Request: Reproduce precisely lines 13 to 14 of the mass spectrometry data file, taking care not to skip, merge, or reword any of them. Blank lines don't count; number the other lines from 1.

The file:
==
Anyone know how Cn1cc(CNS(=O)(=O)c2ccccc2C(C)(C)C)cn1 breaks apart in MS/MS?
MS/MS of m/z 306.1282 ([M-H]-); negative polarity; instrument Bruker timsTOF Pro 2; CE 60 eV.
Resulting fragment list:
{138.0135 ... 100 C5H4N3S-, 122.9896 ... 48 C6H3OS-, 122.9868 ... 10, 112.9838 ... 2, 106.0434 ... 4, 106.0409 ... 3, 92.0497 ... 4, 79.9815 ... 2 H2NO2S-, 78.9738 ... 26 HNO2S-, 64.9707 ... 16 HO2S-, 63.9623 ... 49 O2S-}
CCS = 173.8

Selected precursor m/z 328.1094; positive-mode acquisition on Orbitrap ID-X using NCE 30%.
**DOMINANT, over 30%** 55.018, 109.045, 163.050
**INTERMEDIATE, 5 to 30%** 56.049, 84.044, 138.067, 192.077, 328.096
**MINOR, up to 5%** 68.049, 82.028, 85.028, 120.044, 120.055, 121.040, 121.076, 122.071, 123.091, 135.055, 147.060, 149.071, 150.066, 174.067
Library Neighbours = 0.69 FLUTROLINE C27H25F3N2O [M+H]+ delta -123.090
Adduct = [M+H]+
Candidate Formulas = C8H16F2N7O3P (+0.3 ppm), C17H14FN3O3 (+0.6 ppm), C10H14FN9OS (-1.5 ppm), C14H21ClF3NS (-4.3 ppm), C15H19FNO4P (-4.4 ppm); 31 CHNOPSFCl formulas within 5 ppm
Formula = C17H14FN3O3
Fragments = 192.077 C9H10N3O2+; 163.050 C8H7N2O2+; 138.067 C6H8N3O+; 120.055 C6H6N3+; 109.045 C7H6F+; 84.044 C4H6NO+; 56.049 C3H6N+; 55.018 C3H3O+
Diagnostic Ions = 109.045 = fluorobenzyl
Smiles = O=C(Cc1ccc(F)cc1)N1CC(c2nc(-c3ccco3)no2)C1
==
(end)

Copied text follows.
Formula = C17H14FN3O3
Fragments = 192.077 C9H10N3O2+; 163.050 C8H7N2O2+; 138.067 C6H8N3O+; 120.055 C6H6N3+; 109.045 C7H6F+; 84.044 C4H6NO+; 56.049 C3H6N+; 55.018 C3H3O+